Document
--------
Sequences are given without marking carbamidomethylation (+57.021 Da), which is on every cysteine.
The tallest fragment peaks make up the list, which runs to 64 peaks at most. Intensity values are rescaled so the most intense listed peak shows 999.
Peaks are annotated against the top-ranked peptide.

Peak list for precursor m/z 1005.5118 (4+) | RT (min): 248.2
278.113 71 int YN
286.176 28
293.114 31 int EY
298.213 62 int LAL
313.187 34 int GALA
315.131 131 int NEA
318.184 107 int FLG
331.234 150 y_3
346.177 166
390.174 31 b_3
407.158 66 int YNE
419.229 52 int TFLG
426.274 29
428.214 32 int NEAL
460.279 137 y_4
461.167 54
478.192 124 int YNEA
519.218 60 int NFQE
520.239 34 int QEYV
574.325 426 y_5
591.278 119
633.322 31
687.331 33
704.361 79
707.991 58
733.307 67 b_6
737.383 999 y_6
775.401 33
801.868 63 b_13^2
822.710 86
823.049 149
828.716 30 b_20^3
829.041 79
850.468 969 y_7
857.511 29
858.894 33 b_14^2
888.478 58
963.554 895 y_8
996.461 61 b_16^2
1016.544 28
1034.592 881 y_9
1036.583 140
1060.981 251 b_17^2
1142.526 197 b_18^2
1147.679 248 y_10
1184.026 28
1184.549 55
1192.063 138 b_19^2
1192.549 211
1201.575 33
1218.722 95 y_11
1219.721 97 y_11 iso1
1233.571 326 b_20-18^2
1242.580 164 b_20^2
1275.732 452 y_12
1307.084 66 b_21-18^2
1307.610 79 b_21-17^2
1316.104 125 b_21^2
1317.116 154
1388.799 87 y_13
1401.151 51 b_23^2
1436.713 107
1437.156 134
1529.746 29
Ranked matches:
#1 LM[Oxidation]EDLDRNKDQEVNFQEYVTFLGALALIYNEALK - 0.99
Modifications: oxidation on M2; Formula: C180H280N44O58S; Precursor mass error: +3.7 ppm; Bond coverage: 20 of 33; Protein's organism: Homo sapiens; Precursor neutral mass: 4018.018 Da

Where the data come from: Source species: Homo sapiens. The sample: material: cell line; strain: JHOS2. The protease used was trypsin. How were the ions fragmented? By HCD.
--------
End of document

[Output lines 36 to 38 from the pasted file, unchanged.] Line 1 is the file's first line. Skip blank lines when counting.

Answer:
828.716 30 b_20^3
829.041 79
850.468 969 y_7